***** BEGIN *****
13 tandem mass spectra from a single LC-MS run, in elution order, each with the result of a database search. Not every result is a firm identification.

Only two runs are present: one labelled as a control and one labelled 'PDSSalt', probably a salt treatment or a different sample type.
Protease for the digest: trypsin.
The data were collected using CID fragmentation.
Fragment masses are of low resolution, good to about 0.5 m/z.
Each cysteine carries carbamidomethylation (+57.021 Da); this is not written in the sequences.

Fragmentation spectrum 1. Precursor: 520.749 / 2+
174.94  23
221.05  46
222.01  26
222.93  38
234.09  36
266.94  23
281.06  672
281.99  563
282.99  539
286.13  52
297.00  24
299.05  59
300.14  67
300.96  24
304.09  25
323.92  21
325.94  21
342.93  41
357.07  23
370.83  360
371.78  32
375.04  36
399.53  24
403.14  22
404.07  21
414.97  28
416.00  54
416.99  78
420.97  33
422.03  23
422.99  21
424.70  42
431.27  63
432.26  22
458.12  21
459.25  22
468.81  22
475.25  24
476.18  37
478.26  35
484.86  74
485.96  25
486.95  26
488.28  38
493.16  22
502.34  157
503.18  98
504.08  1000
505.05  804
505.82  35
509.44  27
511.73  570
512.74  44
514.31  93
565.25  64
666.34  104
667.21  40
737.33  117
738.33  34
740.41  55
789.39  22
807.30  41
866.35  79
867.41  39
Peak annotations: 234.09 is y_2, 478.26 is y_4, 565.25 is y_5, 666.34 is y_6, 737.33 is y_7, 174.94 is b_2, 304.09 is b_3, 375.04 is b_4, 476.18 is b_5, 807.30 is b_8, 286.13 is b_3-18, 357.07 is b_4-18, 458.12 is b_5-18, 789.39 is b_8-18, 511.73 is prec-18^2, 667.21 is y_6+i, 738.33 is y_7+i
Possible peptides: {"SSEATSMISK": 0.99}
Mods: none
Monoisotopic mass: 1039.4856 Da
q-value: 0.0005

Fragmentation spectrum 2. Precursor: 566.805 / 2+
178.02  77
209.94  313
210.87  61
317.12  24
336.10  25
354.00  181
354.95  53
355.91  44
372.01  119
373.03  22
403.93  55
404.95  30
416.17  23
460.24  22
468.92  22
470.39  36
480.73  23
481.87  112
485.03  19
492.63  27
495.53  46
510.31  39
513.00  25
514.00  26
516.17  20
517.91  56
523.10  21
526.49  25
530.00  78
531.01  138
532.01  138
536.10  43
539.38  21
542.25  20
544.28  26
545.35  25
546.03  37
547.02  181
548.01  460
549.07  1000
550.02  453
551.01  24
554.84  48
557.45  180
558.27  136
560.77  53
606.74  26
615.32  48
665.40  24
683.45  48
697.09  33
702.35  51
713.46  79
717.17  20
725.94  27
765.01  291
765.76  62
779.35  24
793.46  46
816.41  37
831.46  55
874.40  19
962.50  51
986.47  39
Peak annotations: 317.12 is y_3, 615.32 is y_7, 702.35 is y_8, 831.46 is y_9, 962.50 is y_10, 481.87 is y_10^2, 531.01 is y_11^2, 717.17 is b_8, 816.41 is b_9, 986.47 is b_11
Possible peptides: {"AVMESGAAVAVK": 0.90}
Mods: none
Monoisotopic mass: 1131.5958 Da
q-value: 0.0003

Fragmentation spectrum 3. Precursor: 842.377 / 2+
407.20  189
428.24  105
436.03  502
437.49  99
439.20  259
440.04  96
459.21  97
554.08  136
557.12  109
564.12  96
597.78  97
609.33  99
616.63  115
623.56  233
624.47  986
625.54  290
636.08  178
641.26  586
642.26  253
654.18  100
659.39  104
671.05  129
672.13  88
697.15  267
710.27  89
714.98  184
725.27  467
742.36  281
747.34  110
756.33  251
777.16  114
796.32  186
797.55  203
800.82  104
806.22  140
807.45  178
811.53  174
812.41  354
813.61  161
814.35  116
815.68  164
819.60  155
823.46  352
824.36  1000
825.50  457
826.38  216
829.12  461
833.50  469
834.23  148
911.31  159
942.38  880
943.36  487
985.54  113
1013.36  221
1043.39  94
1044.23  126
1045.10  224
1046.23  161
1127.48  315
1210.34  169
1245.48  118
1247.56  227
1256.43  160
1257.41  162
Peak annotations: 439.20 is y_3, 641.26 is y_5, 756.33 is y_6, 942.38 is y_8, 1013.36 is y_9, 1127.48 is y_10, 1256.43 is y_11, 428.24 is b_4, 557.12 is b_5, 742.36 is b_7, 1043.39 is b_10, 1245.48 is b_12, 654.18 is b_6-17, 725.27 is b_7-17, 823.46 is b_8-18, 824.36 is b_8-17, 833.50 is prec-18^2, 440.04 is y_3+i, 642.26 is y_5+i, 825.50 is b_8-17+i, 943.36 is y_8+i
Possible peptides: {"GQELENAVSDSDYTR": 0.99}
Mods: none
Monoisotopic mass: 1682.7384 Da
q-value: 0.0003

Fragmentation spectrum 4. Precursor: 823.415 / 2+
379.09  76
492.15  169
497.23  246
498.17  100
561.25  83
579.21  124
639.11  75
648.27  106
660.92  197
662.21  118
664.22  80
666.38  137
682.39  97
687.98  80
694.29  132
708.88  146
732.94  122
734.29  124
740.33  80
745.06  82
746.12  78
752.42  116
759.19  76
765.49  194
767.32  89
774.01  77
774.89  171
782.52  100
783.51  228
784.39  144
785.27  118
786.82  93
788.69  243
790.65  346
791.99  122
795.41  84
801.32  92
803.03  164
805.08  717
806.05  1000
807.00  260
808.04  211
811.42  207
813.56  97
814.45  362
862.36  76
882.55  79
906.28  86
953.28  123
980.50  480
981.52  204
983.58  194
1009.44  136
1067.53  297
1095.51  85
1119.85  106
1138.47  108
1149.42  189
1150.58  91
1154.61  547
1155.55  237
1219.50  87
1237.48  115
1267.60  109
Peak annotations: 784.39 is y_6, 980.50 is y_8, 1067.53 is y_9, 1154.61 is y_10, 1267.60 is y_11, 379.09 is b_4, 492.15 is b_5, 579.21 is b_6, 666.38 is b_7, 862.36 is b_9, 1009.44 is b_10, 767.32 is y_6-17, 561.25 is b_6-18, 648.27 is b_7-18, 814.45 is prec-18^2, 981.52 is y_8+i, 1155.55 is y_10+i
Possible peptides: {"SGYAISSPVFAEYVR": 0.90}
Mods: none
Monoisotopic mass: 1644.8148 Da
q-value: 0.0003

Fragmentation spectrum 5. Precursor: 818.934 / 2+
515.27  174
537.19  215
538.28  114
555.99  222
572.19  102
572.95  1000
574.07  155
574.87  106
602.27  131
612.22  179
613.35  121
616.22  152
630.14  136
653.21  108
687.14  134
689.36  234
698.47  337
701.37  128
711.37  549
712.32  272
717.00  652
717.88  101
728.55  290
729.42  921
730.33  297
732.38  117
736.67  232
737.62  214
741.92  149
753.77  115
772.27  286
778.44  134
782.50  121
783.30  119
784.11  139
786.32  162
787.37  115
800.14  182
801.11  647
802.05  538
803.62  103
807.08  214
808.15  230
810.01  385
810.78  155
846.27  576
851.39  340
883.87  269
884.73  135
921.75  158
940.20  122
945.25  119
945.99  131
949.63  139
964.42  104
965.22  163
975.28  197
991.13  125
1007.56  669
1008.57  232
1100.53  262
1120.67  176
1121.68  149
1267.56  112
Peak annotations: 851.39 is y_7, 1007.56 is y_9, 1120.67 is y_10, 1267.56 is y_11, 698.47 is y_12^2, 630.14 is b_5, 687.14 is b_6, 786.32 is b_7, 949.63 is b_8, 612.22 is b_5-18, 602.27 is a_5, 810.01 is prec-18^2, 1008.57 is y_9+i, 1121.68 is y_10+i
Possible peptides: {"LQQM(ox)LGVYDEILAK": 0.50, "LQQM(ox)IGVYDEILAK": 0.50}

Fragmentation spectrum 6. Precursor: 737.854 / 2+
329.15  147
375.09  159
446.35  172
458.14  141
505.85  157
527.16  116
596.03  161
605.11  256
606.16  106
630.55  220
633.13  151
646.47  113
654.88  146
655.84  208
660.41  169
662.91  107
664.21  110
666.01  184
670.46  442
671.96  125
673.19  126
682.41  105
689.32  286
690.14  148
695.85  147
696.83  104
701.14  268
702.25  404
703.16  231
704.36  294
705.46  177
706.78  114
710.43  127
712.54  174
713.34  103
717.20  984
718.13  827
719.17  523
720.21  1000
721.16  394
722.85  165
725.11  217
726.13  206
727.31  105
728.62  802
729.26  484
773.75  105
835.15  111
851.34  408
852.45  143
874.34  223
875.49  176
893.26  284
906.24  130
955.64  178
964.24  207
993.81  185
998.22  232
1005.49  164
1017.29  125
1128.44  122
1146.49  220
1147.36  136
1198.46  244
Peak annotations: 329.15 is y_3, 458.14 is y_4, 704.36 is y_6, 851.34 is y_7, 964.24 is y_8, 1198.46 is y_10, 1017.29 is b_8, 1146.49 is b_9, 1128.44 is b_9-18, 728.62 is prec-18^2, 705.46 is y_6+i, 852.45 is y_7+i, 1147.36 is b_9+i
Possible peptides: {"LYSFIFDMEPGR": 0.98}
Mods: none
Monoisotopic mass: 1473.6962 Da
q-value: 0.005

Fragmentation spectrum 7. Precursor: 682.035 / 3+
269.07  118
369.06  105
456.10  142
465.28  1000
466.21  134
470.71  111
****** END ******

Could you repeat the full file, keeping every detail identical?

13 tandem mass spectra from a single LC-MS run, in elution order, each with the result of a database search. Not every result is a firm identification.

Only two runs are present: one labelled as a control and one labelled 'PDSSalt', probably a salt treatment or a different sample type.
Protease for the digest: trypsin.
The data were collected using CID fragmentation.
Fragment masses are of low resolution, good to about 0.5 m/z.
Each cysteine carries carbamidomethylation (+57.021 Da); this is not written in the sequences.

Fragmentation spectrum 1. Precursor: 520.749 / 2+
174.94  23
221.05  46
222.01  26
222.93  38
234.09  36
266.94  23
281.06  672
281.99  563
282.99  539
286.13  52
297.00  24
299.05  59
300.14  67
300.96  24
304.09  25
323.92  21
325.94  21
342.93  41
357.07  23
370.83  360
371.78  32
375.04  36
399.53  24
403.14  22
404.07  21
414.97  28
416.00  54
416.99  78
420.97  33
422.03  23
422.99  21
424.70  42
431.27  63
432.26  22
458.12  21
459.25  22
468.81  22
475.25  24
476.18  37
478.26  35
484.86  74
485.96  25
486.95  26
488.28  38
493.16  22
502.34  157
503.18  98
504.08  1000
505.05  804
505.82  35
509.44  27
511.73  570
512.74  44
514.31  93
565.25  64
666.34  104
667.21  40
737.33  117
738.33  34
740.41  55
789.39  22
807.30  41
866.35  79
867.41  39
Peak annotations: 234.09 is y_2, 478.26 is y_4, 565.25 is y_5, 666.34 is y_6, 737.33 is y_7, 174.94 is b_2, 304.09 is b_3, 375.04 is b_4, 476.18 is b_5, 807.30 is b_8, 286.13 is b_3-18, 357.07 is b_4-18, 458.12 is b_5-18, 789.39 is b_8-18, 511.73 is prec-18^2, 667.21 is y_6+i, 738.33 is y_7+i
Possible peptides: {"SSEATSMISK": 0.99}
Mods: none
Monoisotopic mass: 1039.4856 Da
q-value: 0.0005

Fragmentation spectrum 2. Precursor: 566.805 / 2+
178.02  77
209.94  313
210.87  61
317.12  24
336.10  25
354.00  181
354.95  53
355.91  44
372.01  119
373.03  22
403.93  55
404.95  30
416.17  23
460.24  22
468.92  22
470.39  36
480.73  23
481.87  112
485.03  19
492.63  27
495.53  46
510.31  39
513.00  25
514.00  26
516.17  20
517.91  56
523.10  21
526.49  25
530.00  78
531.01  138
532.01  138
536.10  43
539.38  21
542.25  20
544.28  26
545.35  25
546.03  37
547.02  181
548.01  460
549.07  1000
550.02  453
551.01  24
554.84  48
557.45  180
558.27  136
560.77  53
606.74  26
615.32  48
665.40  24
683.45  48
697.09  33
702.35  51
713.46  79
717.17  20
725.94  27
765.01  291
765.76  62
779.35  24
793.46  46
816.41  37
831.46  55
874.40  19
962.50  51
986.47  39
Peak annotations: 317.12 is y_3, 615.32 is y_7, 702.35 is y_8, 831.46 is y_9, 962.50 is y_10, 481.87 is y_10^2, 531.01 is y_11^2, 717.17 is b_8, 816.41 is b_9, 986.47 is b_11
Possible peptides: {"AVMESGAAVAVK": 0.90}
Mods: none
Monoisotopic mass: 1131.5958 Da
q-value: 0.0003

Fragmentation spectrum 3. Precursor: 842.377 / 2+
407.20  189
428.24  105
436.03  502
437.49  99
439.20  259
440.04  96
459.21  97
554.08  136
557.12  109
564.12  96
597.78  97
609.33  99
616.63  115
623.56  233
624.47  986
625.54  290
636.08  178
641.26  586
642.26  253
654.18  100
659.39  104
671.05  129
672.13  88
697.15  267
710.27  89
714.98  184
725.27  467
742.36  281
747.34  110
756.33  251
777.16  114
796.32  186
797.55  203
800.82  104
806.22  140
807.45  178
811.53  174
812.41  354
813.61  161
814.35  116
815.68  164
819.60  155
823.46  352
824.36  1000
825.50  457
826.38  216
829.12  461
833.50  469
834.23  148
911.31  159
942.38  880
943.36  487
985.54  113
1013.36  221
1043.39  94
1044.23  126
1045.10  224
1046.23  161
1127.48  315
1210.34  169
1245.48  118
1247.56  227
1256.43  160
1257.41  162
Peak annotations: 439.20 is y_3, 641.26 is y_5, 756.33 is y_6, 942.38 is y_8, 1013.36 is y_9, 1127.48 is y_10, 1256.43 is y_11, 428.24 is b_4, 557.12 is b_5, 742.36 is b_7, 1043.39 is b_10, 1245.48 is b_12, 654.18 is b_6-17, 725.27 is b_7-17, 823.46 is b_8-18, 824.36 is b_8-17, 833.50 is prec-18^2, 440.04 is y_3+i, 642.26 is y_5+i, 825.50 is b_8-17+i, 943.36 is y_8+i
Possible peptides: {"GQELENAVSDSDYTR": 0.99}
Mods: none
Monoisotopic mass: 1682.7384 Da
q-value: 0.0003

Fragmentation spectrum 4. Precursor: 823.415 / 2+
379.09  76
492.15  169
497.23  246
498.17  100
561.25  83
579.21  124
639.11  75
648.27  106
660.92  197
662.21  118
664.22  80
666.38  137
682.39  97
687.98  80
694.29  132
708.88  146
732.94  122
734.29  124
740.33  80
745.06  82
746.12  78
752.42  116
759.19  76
765.49  194
767.32  89
774.01  77
774.89  171
782.52  100
783.51  228
784.39  144
785.27  118
786.82  93
788.69  243
790.65  346
791.99  122
795.41  84
801.32  92
803.03  164
805.08  717
806.05  1000
807.00  260
808.04  211
811.42  207
813.56  97
814.45  362
862.36  76
882.55  79
906.28  86
953.28  123
980.50  480
981.52  204
983.58  194
1009.44  136
1067.53  297
1095.51  85
1119.85  106
1138.47  108
1149.42  189
1150.58  91
1154.61  547
1155.55  237
1219.50  87
1237.48  115
1267.60  109
Peak annotations: 784.39 is y_6, 980.50 is y_8, 1067.53 is y_9, 1154.61 is y_10, 1267.60 is y_11, 379.09 is b_4, 492.15 is b_5, 579.21 is b_6, 666.38 is b_7, 862.36 is b_9, 1009.44 is b_10, 767.32 is y_6-17, 561.25 is b_6-18, 648.27 is b_7-18, 814.45 is prec-18^2, 981.52 is y_8+i, 1155.55 is y_10+i
Possible peptides: {"SGYAISSPVFAEYVR": 0.90}
Mods: none
Monoisotopic mass: 1644.8148 Da
q-value: 0.0003

Fragmentation spectrum 5. Precursor: 818.934 / 2+
515.27  174
537.19  215
538.28  114
555.99  222
572.19  102
572.95  1000
574.07  155
574.87  106
602.27  131
612.22  179
613.35  121
616.22  152
630.14  136
653.21  108
687.14  134
689.36  234
698.47  337
701.37  128
711.37  549
712.32  272
717.00  652
717.88  101
728.55  290
729.42  921
730.33  297
732.38  117
736.67  232
737.62  214
741.92  149
753.77  115
772.27  286
778.44  134
782.50  121
783.30  119
784.11  139
786.32  162
787.37  115
800.14  182
801.11  647
802.05  538
803.62  103
807.08  214
808.15  230
810.01  385
810.78  155
846.27  576
851.39  340
883.87  269
884.73  135
921.75  158
940.20  122
945.25  119
945.99  131
949.63  139
964.42  104
965.22  163
975.28  197
991.13  125
1007.56  669
1008.57  232
1100.53  262
1120.67  176
1121.68  149
1267.56  112
Peak annotations: 851.39 is y_7, 1007.56 is y_9, 1120.67 is y_10, 1267.56 is y_11, 698.47 is y_12^2, 630.14 is b_5, 687.14 is b_6, 786.32 is b_7, 949.63 is b_8, 612.22 is b_5-18, 602.27 is a_5, 810.01 is prec-18^2, 1008.57 is y_9+i, 1121.68 is y_10+i
Possible peptides: {"LQQM(ox)LGVYDEILAK": 0.50, "LQQM(ox)IGVYDEILAK": 0.50}

Fragmentation spectrum 6. Precursor: 737.854 / 2+
329.15  147
375.09  159
446.35  172
458.14  141
505.85  157
527.16  116
596.03  161
605.11  256
606.16  106
630.55  220
633.13  151
646.47  113
654.88  146
655.84  208
660.41  169
662.91  107
664.21  110
666.01  184
670.46  442
671.96  125
673.19  126
682.41  105
689.32  286
690.14  148
695.85  147
696.83  104
701.14  268
702.25  404
703.16  231
704.36  294
705.46  177
706.78  114
710.43  127
712.54  174
713.34  103
717.20  984
718.13  827
719.17  523
720.21  1000
721.16  394
722.85  165
725.11  217
726.13  206
727.31  105
728.62  802
729.26  484
773.75  105
835.15  111
851.34  408
852.45  143
874.34  223
875.49  176
893.26  284
906.24  130
955.64  178
964.24  207
993.81  185
998.22  232
1005.49  164
1017.29  125
1128.44  122
1146.49  220
1147.36  136
1198.46  244
Peak annotations: 329.15 is y_3, 458.14 is y_4, 704.36 is y_6, 851.34 is y_7, 964.24 is y_8, 1198.46 is y_10, 1017.29 is b_8, 1146.49 is b_9, 1128.44 is b_9-18, 728.62 is prec-18^2, 705.46 is y_6+i, 852.45 is y_7+i, 1147.36 is b_9+i
Possible peptides: {"LYSFIFDMEPGR": 0.98}
Mods: none
Monoisotopic mass: 1473.6962 Da
q-value: 0.005

Fragmentation spectrum 7. Precursor: 682.035 / 3+
269.07  118
369.06  105
456.10  142
465.28  1000
466.21  134
470.71  111